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Deloitte Survey: Economic Optimism Warms Holiday Shoppers

October 30, 2014 Comments off

Deloitte Survey: Economic Optimism Warms Holiday Shoppers
Source: Deloitte

Optimism about the economy is kindling holiday cheer as shoppers plan to spend more this year and tech-savvy shoppers have even higher spending expectations, according to Deloitte’s 29th annual holiday survey. Among the findings:

Holiday spending to increase — consumers who shop across store, mobile and online channels are expected to spend more than single-channel shoppers

  • Total holiday spending is predicted to increase by 13 percent to $1,299 per household, and includes gifts, socializing away from home, entertaining at home, non-gift clothing for family or self, home/holiday furnishings, and any other holiday-related spending not in the other categories.
  • Spending on just gifts is expected to rise by 9 percent to $458 this year, from $421 last year.
  • Consumers who shop across store, mobile and online channels are expected to spend 66 percent more on gifts than those shopping stores only, $592 versus $357.
  • The number of gifts consumers expect to purchase increased to 13.4, up from 12.9 in 2013, but nearly 10 gifts less than the high of 23.1 in 2007.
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Measuring Price Discrimination and Steering on E-commerce Web Sites

October 28, 2014 Comments off

Measuring Price Discrimination and Steering on E-commerce Web Sites (PDF)
Source: Northeastern University

Today, many e-commerce websites personalize their content, including Netflix (movie recommendations), Amazon (product suggestions), and Yelp (business reviews). In many cases, personalization provides advantages for users: for example, when a user searches for an ambiguous query such as “router,” Amazon may be able to suggest the woodworking tool instead of the networking device. However, personalization on e-commerce sites may also be used to the user’s disadvantage by manipulating the products shown (price steering) or by customizing the prices of products (price discrimination). Unfortunately, today, we lack the tools and techniques necessary to be able to detect such behavior.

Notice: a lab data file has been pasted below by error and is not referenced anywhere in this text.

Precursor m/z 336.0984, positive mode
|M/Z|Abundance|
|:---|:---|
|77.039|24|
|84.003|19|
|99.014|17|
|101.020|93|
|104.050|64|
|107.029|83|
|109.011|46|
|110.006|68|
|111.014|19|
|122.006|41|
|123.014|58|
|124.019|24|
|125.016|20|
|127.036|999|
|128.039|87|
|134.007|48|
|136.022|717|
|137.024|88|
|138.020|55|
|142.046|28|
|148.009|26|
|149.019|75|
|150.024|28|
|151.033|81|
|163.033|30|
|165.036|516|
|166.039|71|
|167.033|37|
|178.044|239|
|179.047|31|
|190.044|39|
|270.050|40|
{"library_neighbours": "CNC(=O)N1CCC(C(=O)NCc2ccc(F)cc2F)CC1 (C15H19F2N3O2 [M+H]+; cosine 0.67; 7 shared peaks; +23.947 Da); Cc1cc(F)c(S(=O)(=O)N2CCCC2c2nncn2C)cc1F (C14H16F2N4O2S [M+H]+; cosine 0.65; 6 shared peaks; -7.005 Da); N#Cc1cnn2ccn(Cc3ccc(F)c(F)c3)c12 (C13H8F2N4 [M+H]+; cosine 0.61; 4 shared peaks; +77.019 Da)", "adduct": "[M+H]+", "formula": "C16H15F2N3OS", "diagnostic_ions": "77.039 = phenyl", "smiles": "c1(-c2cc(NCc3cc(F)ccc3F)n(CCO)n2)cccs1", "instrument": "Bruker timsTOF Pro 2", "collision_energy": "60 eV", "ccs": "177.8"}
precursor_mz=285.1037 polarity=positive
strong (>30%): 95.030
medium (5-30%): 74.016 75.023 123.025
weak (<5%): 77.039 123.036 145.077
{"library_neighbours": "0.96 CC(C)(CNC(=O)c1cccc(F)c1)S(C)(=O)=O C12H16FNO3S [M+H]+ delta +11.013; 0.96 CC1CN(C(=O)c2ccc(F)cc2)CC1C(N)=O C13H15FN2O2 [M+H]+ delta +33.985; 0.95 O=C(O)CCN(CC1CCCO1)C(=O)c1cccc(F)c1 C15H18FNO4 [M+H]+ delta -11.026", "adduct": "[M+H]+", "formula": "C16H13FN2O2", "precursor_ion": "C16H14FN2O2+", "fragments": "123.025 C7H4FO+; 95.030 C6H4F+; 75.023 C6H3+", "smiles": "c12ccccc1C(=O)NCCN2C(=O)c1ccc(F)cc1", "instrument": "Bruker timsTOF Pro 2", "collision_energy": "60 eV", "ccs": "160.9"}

In this paper, we make three contributions towards addressing this problem. First, we develop a methodology for accurately measuring when price steering and discrimination occur and implement it for a variety of e-commerce web sites. While it may seem conceptually simple to detect differences between users’ results, accurately attributing these dfferences to price discrimination and steering requires correctly addressing a number of sources of noise. Second, we use the accounts and cookies of over 300 real-world users to detect price steering and discrimination on 16 popular e-commerce sites. We find evidence for some form of personalization on nine of these e-commerce sites. Third, we investigate the effect of user behaviors on personalization. We create fake accounts to simulate different user features including web browser/OS choice, owning an account, and history of purchased or viewed products. Overall, we find numerous instances of price steering and discrimination on a variety of top e-commerce sites.

Why Are Wal-Mart and Target Next-Door Neighbors?

October 21, 2014 Comments off

Why Are Wal-Mart and Target Next-Door Neighbors? (PDF)
Source: Federal Reserve Board

One of the most notable changes in the U.S. retail market over the past twenty years has been the rise of Big Box stores, retail chains characterized by physically large stores selling a wide range of consumer goods at discount prices. A growing literature has examined the impacts of Big Box stores on other retailers and consumers, but relatively little is known about how Big Box stores choose locations. Because Big Box stores offer highly standardized products and compete primarily on price, it is likely that they will seek to establish spatial monopolies, far from competitor stores. In this paper, I examine where new Big Box stores locate with respect to three types of existing establishments: own-firm stores, other retailers in the same product space (competitors), and retailers in other product spaces (complements). Results indicate that new Big Box stores tend to avoid existing own-firm stores and locate near complementary Big Box stores. However, there is little evidence that new Big Boxes avoid competitors. Firms in the same product space may not be perfect substitutes, or firms may prefer to share consumers in a desirable location rather than cede the entire market to competitor firms.